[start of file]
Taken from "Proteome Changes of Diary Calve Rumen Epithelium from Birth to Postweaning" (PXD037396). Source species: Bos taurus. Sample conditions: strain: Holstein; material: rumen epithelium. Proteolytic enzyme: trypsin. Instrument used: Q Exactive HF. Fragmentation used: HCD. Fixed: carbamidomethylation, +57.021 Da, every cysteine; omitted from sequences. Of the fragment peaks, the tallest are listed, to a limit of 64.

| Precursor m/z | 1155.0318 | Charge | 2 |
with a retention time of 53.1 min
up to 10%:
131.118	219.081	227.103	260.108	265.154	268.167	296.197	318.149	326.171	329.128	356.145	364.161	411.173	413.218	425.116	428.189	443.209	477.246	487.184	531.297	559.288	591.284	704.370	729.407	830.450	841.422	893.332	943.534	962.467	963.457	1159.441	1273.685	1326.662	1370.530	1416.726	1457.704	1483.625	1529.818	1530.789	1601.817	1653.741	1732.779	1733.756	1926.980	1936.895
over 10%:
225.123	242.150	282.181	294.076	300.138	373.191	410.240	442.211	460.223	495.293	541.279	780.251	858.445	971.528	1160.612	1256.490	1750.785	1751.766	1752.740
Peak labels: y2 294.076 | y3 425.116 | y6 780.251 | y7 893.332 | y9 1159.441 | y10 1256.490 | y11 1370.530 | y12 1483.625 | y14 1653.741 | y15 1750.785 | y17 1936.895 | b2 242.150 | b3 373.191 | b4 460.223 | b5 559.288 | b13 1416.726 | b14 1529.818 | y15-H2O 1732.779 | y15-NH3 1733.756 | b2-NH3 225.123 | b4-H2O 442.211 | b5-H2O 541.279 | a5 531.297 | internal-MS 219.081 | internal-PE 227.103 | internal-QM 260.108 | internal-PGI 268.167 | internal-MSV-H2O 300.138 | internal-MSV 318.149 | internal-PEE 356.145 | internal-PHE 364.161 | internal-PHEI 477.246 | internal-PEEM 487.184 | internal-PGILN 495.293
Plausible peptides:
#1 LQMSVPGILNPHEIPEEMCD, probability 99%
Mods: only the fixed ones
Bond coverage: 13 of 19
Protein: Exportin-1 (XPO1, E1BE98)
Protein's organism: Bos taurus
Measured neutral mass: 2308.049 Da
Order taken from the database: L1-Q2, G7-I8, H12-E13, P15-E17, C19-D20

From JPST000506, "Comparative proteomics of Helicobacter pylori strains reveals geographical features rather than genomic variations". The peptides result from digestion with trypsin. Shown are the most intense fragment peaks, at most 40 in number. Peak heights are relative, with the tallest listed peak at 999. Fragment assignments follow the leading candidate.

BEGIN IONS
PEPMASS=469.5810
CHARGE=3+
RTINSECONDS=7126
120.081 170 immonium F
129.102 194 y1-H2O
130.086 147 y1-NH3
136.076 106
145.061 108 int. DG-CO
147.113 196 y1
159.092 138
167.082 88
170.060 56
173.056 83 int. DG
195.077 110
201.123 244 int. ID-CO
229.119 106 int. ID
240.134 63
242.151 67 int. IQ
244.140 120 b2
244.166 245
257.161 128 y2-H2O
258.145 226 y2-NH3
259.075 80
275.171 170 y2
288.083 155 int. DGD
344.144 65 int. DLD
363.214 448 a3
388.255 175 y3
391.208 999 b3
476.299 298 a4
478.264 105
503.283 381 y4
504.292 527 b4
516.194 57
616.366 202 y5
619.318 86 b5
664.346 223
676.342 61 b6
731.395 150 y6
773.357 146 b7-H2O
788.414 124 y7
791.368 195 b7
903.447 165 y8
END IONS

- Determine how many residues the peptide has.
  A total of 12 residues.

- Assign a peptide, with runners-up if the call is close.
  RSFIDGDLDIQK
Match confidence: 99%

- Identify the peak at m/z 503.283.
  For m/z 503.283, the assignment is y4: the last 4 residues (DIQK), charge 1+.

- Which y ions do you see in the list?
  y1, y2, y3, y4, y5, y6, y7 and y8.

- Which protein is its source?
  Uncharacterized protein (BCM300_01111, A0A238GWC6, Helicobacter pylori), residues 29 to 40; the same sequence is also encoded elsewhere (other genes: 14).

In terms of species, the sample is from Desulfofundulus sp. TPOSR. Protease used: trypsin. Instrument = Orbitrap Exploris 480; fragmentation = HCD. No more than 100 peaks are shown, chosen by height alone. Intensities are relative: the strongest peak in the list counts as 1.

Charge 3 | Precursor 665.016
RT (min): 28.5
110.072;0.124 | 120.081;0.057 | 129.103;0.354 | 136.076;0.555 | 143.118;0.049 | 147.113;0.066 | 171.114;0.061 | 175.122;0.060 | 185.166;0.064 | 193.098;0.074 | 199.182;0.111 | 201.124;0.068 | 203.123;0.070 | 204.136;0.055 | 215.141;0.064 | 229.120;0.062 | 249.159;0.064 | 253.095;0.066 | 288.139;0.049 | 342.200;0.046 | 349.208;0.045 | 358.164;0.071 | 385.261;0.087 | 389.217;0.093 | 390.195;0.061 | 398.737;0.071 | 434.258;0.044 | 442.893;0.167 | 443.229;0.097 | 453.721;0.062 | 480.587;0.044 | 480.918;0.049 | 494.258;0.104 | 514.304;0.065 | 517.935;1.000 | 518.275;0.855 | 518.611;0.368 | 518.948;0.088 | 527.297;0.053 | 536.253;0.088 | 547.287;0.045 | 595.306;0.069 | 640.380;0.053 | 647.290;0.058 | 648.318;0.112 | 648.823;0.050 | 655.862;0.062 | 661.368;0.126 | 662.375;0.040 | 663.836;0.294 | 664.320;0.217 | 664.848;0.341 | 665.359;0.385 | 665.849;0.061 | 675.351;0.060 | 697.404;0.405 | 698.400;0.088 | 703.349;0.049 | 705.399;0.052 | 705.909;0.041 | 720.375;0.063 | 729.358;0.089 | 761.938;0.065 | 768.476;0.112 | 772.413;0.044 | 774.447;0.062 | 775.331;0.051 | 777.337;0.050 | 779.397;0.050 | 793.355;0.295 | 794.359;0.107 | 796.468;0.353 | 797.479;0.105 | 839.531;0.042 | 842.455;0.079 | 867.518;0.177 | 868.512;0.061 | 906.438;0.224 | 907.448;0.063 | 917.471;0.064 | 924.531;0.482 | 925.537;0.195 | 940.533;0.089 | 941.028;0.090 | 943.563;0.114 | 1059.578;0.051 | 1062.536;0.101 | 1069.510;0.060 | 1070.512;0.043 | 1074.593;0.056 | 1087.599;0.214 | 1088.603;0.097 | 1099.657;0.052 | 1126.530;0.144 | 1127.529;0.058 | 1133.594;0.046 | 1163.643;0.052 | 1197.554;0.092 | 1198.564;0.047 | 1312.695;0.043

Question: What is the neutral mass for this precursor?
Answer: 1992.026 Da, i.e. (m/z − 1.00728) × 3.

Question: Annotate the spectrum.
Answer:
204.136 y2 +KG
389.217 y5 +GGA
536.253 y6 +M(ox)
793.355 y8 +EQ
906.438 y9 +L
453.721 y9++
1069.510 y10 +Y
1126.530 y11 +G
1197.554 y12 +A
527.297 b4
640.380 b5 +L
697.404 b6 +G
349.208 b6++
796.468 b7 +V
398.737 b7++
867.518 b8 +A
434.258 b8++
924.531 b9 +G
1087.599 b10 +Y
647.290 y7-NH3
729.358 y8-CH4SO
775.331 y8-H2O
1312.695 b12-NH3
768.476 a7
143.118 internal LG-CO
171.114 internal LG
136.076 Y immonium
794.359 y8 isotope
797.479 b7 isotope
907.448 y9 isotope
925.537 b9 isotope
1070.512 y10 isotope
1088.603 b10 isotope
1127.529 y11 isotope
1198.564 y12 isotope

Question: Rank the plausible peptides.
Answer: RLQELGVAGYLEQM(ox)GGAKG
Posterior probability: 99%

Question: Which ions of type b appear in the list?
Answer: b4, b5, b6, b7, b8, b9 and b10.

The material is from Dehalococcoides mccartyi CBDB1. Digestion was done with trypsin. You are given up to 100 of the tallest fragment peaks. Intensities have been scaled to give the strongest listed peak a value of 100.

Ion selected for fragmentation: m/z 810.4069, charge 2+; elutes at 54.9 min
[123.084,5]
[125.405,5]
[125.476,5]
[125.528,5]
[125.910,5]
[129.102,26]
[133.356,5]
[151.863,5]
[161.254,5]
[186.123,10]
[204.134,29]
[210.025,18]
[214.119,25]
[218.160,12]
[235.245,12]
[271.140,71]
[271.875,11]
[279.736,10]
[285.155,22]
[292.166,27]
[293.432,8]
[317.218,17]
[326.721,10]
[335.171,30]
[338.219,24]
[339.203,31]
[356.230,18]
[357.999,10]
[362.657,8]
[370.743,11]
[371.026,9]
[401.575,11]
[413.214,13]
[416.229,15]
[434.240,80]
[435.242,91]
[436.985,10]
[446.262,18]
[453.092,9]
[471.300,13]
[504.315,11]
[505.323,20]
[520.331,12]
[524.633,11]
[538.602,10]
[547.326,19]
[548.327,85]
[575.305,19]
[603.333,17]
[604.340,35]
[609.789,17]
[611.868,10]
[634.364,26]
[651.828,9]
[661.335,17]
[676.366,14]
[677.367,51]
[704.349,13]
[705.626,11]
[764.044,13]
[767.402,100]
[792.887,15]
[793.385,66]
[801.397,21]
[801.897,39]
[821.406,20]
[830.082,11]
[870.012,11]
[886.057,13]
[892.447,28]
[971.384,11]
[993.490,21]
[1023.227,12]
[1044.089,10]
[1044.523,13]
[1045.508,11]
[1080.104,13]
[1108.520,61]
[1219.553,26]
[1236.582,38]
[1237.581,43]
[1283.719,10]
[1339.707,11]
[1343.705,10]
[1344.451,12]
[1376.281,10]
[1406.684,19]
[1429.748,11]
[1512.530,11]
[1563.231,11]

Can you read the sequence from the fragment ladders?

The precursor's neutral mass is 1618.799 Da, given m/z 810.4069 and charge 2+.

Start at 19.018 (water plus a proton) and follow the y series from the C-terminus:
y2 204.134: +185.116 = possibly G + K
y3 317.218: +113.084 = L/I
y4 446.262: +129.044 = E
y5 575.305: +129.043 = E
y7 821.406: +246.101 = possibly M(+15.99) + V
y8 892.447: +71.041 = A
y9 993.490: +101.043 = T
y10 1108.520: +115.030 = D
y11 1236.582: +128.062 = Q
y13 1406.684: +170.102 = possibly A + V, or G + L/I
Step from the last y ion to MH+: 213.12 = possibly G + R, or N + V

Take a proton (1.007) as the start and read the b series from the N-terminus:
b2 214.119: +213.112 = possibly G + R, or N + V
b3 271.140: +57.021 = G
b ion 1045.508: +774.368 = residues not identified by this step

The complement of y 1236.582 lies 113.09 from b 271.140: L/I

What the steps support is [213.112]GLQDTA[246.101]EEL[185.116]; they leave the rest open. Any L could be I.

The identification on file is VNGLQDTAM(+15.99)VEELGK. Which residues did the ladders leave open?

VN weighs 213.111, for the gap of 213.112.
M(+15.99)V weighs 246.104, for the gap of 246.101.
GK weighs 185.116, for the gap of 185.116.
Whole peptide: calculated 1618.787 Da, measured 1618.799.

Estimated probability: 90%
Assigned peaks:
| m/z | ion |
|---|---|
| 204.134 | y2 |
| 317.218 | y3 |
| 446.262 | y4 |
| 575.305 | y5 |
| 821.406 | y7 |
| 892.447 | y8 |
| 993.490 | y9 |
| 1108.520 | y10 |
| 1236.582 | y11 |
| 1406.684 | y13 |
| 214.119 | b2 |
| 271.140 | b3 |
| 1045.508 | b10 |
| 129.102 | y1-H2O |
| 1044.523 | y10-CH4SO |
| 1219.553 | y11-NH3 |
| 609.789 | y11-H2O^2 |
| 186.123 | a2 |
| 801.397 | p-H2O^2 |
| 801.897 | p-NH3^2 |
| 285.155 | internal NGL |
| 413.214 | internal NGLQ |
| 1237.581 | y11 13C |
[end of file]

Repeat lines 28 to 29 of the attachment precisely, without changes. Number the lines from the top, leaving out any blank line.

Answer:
159.092 138
167.082 88